The truck-building business is looking up. Haulers of general freight and foodstuffs returned to the market in 2010’s later months and continued well into this year. Sales of Class 8 trucks, tractors and trailers are up substantially over last year, depending on segment. Light and medium-duty trucks are also up, reflecting resurgence in the economy as well as pent-up demand.
Trucks average nine years in age and need to be replaced, says Len Deluca, sales manager at Ford Commercial Truck, and it’s happening. “Overall our business is up 17 percent as of July,” he reports. “We expect it to be up again in August. We’re up in every vehicle line. SuperDuty is up 10 percent, and that’s driven by chassis-cab, which is up 48 percent. That’s good to see because that’s construction, home building, landscaping and so forth. That business has been down for a while.”
Shorter Stopping Distances
Emerging from truck factories in the United States right now are road tractors that can stop in substantially shorter distances than those built until the end of July. That’s because new reduced stopping distance (RSD) requirements took effect on August 1.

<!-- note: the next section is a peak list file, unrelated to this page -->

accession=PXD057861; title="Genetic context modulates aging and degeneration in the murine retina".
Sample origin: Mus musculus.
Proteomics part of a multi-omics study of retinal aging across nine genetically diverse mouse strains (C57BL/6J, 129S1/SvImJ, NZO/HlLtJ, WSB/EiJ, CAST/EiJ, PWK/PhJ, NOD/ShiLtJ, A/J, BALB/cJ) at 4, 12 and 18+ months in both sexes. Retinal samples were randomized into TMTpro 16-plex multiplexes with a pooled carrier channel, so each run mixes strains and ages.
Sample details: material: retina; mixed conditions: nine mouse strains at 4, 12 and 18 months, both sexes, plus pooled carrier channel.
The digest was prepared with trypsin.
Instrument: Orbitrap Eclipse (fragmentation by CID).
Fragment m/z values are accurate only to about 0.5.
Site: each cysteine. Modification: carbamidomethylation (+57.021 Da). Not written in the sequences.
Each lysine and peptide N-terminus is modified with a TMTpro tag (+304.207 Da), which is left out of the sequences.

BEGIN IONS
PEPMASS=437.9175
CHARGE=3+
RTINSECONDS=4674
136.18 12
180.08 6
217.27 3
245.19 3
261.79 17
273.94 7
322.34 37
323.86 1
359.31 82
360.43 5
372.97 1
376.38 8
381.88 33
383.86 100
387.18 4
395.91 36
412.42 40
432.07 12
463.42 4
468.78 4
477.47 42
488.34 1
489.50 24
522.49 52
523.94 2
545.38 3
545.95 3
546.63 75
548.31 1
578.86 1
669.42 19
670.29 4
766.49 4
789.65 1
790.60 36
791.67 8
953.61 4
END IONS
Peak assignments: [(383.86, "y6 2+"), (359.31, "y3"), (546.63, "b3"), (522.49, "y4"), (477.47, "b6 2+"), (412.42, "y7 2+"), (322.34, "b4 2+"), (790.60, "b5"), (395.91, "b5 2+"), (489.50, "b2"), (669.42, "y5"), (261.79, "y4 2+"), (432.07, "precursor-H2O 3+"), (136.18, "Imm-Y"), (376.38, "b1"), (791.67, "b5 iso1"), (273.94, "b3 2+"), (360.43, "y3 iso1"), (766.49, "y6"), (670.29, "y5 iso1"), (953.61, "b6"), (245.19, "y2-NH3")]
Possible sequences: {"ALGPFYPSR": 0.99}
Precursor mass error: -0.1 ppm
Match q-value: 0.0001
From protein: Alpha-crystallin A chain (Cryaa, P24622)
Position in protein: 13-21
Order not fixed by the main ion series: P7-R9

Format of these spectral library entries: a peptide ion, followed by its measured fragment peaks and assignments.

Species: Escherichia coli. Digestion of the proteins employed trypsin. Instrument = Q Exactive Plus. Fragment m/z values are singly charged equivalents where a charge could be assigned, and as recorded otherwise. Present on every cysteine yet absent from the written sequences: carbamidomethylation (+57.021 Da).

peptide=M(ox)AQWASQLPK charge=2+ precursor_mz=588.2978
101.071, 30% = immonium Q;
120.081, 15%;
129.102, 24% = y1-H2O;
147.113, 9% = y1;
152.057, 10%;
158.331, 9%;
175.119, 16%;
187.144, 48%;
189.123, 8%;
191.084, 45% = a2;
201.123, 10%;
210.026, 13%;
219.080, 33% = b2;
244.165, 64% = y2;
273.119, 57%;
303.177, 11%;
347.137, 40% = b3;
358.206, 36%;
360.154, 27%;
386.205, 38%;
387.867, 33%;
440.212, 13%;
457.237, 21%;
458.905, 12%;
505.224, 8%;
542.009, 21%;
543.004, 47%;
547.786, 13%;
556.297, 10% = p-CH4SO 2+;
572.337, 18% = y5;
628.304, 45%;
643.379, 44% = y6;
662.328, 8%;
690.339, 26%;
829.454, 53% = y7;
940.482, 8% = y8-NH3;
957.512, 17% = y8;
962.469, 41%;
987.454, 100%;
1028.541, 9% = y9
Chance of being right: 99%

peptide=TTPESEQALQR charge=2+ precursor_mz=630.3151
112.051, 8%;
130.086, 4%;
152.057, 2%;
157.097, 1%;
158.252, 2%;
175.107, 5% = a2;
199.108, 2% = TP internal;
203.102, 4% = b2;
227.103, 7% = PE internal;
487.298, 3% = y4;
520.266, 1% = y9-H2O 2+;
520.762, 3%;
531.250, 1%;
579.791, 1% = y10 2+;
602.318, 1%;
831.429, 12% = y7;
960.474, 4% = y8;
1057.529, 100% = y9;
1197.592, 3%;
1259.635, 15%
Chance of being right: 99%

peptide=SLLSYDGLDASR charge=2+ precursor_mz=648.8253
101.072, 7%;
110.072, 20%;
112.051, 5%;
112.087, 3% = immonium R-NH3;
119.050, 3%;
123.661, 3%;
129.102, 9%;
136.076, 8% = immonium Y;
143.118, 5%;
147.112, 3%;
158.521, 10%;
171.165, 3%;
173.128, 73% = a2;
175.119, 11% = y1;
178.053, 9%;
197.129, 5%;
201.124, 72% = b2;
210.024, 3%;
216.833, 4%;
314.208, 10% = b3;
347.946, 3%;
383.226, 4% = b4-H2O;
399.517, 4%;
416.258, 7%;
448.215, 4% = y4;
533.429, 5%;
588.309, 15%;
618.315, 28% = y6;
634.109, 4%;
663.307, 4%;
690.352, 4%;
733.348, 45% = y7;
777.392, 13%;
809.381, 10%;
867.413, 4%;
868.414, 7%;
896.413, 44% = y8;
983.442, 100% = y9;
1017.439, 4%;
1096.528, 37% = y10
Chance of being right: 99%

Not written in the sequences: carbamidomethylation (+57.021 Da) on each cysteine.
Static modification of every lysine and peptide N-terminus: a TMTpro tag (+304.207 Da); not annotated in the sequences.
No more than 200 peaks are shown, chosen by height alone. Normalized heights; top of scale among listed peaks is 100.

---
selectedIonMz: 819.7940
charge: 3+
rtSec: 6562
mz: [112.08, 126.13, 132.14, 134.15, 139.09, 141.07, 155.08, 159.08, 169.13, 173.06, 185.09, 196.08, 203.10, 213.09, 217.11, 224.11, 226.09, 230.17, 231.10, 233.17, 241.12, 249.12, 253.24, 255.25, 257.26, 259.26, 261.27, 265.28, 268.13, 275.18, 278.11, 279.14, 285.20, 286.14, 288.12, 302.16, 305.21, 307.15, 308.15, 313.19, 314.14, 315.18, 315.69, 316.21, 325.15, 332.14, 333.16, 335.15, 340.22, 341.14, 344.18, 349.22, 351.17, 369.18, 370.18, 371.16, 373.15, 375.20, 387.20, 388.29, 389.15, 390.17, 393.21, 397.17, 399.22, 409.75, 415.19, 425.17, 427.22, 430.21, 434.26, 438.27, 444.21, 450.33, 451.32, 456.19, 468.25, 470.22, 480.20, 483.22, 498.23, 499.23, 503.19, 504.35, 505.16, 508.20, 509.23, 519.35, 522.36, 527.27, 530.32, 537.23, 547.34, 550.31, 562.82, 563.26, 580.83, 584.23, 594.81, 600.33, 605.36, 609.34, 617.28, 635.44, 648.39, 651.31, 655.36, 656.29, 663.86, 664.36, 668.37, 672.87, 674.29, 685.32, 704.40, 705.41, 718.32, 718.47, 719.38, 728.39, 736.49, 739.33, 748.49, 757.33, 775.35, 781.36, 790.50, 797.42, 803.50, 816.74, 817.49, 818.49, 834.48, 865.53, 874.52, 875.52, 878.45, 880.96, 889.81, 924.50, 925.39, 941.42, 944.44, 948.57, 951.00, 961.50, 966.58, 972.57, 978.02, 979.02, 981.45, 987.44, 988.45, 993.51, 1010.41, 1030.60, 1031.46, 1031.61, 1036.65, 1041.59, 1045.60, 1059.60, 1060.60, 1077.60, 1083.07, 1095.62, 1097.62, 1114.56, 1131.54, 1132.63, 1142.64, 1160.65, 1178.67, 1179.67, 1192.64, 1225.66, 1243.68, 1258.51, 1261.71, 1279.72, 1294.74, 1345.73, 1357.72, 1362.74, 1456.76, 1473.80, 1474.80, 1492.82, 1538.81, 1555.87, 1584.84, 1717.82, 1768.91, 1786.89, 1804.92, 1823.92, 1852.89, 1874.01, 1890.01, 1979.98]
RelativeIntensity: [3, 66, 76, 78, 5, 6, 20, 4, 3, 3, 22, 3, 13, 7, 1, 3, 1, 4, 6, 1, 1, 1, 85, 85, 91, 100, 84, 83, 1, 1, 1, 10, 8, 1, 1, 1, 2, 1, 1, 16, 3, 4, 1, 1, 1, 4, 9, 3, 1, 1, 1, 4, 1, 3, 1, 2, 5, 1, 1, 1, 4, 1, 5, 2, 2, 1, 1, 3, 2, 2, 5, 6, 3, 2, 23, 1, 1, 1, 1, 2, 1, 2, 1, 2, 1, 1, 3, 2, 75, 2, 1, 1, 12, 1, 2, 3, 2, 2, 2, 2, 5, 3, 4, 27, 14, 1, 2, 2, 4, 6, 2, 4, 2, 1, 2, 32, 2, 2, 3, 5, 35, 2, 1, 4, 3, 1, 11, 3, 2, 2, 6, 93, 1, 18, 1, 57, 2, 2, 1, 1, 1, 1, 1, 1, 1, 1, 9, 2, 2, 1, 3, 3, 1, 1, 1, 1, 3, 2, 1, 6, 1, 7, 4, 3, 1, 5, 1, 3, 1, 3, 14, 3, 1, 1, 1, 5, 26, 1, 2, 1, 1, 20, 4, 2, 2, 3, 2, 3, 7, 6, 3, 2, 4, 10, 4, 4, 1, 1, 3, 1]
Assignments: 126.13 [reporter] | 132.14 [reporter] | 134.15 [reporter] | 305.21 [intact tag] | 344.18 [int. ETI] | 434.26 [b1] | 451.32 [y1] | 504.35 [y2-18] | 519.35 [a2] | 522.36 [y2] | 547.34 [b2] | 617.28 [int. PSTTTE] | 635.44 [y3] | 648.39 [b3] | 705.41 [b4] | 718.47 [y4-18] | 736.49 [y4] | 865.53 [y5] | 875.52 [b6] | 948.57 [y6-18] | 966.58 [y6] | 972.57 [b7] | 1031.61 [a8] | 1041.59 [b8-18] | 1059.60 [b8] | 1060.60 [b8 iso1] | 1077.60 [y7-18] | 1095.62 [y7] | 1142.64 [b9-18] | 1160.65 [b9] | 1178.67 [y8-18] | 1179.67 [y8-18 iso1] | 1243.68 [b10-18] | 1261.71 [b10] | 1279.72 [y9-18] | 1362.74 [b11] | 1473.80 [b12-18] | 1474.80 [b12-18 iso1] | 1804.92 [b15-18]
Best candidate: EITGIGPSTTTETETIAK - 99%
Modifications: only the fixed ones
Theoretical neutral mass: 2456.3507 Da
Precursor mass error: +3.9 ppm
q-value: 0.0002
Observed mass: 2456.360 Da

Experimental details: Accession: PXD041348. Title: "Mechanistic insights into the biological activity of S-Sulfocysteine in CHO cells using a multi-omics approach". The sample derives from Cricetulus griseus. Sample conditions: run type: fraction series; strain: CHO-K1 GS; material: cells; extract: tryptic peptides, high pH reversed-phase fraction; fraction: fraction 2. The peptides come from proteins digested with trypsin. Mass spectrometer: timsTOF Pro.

The changes to Federal Motor Vehicle Safety Standard 121, the air-brake regulation, were announced several years ago but were anticipated years before. They require most highway tractors to stop in about 30 percent shorter distance than before during panic-type braking.
Affected are three-axle tractors grossing up to 59,600 pounds, which includes tractors that pull dump and other construction trailers. They must stop no more than 250 feet from when brakes are applied at 60 mph, compared to 355 feet under the previous rule. There are other requirements from slower speeds. Heavier three- and four-axle tractors, and lighter two-axle tractors, will be affected later.
The rules do not affect straight trucks, including heavy dumpers and mixers, because federal authorities believe they run at lower speeds and often have extra axles and brakes to help them stop safely. They also do not affect trailers because their axles and brakes help combination vehicles stop in about the same distance as tractors alone.
To ensure compliance, manufacturers build in a 10 percent safety factor. So affected tractors with stronger S-cam drum brakes can stop in about 225 feet from 60 mph, and those with air disc brakes can stop in 215 feet, say brake makers. Because the vast majority of stops are routine and gradual, tractor-trailer drivers won’t notice the stronger brakes on post-July 30 tractors unless they get into a panic situation, manufacturers say.